Digital Relationships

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Digital Relationships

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dc.contributor.author Ledborg Hansen, Richard en_US
dc.date.accessioned 2014-11-28T12:31:11Z
dc.date.available 2014-11-28T12:31:11Z
dc.date.issued 2014-11-28
dc.identifier.uri http://hdl.handle.net/10398/9032
dc.description.abstract This paper presents the experience and observations gained under two group relation exercises(Miller, 1990) conducted as part of two university courses for graduate student at CBS (Copenhagen Business School). The paper suggests that despite a decidedly clear ability to present themselves as authentic members of temporary organizations the students also displayed a clear inability to connect to the presentations of each other. This apparent high skillset in presenting but low skillset in relating led us to formulate a thesis of Facebook behavior aimed at describing and suggesting the presence of residual deposits from technology in organizations and its effect on individuals ability to connect to one another. Based on the case study the paper describes indications and suggests potential implication hereof. Given the inherent enhancement possibilities of technology our expectation for entertainment-­‐rich information and highly interesting communication are sky-­‐high and rising. With a continuous increase in digitized communication follows a decrease in face-­‐to-­‐face encounters and our ability to engage in inter-­‐personal relationships are suffering for it (Davis, 2013). The behavior described in this paper suggests a regressive behavior -­‐ one I suggest it is conditioned and legitimized by the use of technology. The risk is one of churning out callous members of society high on overt people skills but potentially incapable of building relationships. Since society is constantly looking to technology (Howard-­‐Jones, 2011) for increases in effectiveness and efficiency we indiscriminately embrace digital communication and digitized information dissemination with enthusiasm – at the risk of ignoring the potentially dark side of technology. However, technology also holds a promise for better understanding precisely for the same reasons – that the growing amount of digitized communication “out there” represents data waiting to be sifted, analyzed and decoded. In this paper “Facebook behavior” refers to a particular behavior characterized by presenting your self and representations of selected self in the hope of getting a response. The responsive behavior you in turn expose your self to, can oscillate between complete ignorance as one polarization or a Like and possible a short comment being the other end of the scale – neither of which constitutes a relationship but both ends are accepted as representations of such. en_US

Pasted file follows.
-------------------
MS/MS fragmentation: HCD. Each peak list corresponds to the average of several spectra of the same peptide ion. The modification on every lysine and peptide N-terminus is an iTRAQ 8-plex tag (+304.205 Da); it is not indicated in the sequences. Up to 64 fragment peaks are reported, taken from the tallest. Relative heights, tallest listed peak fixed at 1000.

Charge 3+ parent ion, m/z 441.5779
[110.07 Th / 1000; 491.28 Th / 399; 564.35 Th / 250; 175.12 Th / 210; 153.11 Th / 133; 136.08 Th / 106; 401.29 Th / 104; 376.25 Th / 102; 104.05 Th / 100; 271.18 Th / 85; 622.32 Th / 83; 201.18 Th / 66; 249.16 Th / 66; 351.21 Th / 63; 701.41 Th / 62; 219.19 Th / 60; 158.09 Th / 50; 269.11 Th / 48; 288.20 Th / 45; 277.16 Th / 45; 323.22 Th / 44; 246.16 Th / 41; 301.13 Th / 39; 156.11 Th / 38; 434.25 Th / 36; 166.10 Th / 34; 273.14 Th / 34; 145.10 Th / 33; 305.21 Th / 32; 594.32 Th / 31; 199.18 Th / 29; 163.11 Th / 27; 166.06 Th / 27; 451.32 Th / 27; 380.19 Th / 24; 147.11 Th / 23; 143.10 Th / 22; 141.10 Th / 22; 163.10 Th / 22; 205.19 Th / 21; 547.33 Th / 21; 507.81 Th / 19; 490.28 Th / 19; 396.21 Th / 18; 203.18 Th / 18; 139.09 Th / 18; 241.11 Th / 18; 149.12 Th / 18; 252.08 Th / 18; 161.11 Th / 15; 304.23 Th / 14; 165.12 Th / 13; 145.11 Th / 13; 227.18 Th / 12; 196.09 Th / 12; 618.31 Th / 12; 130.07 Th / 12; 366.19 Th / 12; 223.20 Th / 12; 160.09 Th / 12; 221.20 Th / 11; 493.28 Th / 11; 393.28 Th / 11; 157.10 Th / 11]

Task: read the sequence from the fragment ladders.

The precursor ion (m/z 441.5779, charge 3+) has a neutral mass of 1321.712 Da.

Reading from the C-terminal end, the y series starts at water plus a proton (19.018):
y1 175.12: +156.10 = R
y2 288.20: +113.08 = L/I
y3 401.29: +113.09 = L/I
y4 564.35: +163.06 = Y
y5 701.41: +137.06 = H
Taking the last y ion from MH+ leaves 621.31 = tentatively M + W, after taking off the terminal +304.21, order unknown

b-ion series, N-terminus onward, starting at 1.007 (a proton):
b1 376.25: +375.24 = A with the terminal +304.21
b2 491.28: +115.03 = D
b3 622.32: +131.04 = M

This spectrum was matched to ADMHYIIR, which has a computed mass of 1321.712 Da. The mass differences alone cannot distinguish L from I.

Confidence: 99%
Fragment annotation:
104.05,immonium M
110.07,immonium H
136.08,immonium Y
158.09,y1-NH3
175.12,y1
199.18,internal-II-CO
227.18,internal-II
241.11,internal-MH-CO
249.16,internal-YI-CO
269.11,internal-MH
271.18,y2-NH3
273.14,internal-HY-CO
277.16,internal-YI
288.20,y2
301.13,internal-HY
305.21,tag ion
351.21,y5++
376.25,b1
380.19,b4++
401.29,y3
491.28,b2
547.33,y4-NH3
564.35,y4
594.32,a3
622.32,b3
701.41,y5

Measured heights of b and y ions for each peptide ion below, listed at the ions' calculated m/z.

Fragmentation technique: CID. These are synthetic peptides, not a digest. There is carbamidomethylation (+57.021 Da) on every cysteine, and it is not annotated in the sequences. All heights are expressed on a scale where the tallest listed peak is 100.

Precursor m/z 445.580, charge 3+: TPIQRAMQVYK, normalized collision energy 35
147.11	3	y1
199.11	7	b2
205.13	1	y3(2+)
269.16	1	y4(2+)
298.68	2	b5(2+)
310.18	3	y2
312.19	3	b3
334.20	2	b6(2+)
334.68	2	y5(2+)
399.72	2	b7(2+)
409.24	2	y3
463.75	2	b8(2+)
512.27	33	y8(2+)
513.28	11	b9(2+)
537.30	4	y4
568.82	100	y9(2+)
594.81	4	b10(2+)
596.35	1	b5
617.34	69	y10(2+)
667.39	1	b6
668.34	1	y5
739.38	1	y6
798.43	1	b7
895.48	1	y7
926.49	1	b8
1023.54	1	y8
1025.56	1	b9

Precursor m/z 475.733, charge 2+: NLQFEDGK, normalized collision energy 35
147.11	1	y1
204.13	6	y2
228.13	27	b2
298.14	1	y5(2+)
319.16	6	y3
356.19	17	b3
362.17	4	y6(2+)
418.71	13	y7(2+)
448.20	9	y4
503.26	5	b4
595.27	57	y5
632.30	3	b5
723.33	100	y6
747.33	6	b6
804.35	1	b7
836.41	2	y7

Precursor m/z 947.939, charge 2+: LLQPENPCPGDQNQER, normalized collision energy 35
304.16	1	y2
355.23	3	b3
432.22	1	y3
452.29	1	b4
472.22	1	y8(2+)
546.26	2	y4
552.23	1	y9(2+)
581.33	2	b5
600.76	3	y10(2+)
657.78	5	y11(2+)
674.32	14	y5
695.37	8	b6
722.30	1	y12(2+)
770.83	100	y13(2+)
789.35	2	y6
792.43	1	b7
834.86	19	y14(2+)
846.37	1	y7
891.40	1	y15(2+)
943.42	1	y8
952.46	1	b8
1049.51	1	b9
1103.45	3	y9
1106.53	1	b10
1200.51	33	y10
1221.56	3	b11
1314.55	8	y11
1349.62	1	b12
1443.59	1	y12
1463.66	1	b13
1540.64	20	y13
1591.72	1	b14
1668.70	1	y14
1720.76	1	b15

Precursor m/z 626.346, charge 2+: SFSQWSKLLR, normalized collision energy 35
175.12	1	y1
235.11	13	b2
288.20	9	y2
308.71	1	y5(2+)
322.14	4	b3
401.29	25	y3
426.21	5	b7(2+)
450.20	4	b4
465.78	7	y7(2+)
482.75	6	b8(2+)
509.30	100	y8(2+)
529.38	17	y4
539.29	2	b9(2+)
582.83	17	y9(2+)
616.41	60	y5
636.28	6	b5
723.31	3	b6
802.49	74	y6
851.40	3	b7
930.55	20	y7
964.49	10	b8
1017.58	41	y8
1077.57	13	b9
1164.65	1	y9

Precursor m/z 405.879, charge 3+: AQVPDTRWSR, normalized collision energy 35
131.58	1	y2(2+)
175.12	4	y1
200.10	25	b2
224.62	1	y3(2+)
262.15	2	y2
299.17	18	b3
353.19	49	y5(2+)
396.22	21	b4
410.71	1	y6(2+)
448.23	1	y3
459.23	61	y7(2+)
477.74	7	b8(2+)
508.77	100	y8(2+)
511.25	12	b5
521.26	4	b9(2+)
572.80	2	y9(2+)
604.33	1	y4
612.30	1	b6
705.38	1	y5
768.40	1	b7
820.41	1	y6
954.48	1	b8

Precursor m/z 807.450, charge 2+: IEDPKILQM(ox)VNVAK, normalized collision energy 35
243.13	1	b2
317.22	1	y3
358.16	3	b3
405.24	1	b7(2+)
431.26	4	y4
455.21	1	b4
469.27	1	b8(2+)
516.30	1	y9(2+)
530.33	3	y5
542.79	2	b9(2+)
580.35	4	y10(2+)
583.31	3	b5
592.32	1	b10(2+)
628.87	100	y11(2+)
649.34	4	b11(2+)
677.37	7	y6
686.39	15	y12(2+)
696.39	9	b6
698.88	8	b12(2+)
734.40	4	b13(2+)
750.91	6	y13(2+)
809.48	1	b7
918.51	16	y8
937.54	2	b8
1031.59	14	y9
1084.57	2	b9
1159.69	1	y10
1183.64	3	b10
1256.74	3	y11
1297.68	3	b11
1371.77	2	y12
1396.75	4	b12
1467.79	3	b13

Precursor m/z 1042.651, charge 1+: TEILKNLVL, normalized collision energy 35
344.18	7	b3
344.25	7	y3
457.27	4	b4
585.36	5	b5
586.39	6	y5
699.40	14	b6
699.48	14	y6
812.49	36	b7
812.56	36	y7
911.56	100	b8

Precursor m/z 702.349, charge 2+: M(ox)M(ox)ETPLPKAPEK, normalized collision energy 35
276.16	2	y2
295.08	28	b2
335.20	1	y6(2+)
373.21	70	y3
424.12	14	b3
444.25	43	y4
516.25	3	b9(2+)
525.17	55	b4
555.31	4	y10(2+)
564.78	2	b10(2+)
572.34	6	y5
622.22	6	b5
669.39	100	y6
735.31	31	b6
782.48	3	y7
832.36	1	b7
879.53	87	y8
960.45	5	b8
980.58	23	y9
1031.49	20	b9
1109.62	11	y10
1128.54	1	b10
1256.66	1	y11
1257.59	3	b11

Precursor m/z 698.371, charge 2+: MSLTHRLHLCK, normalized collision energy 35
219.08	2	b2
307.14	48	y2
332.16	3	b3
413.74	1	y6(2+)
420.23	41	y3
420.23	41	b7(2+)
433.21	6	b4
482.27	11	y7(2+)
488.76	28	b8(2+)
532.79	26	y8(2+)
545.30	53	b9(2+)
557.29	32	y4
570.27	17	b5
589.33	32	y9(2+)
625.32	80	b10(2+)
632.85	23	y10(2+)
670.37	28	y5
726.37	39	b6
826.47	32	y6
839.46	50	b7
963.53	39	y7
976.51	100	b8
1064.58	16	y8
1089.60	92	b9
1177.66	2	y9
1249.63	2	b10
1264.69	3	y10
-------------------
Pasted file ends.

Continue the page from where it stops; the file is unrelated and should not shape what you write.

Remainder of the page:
dc.format.extent 14 en_US
dc.language eng en_US
dc.subject.other Graduate students en_US
dc.subject.other Digital Relationship en_US
dc.subject.other Group Relations en_US
dc.subject.other Psychodynamics en_US
dc.subject.other Technology threats en_US
dc.subject.other Technology possibilities en_US
dc.title Digital Relationships en_US
dc.type cp en_US
dc.contributor.corporation Copenhagen Business School. CBS en_US
dc.contributor.department Institut for Ledelse, Politik og Filosofi en_US
dc.contributor.departmentshort LPF en_US
dc.contributor.departmentuk Department of Management, Politics and Philosophy en_US
dc.contributor.departmentukshort MPP en_US
dc.description.notes Paper presented at OPUS (Organization for Promoting Understanding of Society) November 21th – 22th, 2014, London, UK en_US
dc.publisher.city Frederiksberg en_US
dc.publisher.year 2014 en_US
dc.title.subtitle Its Residual Deposits in Organizations – Implications and Potentials en_US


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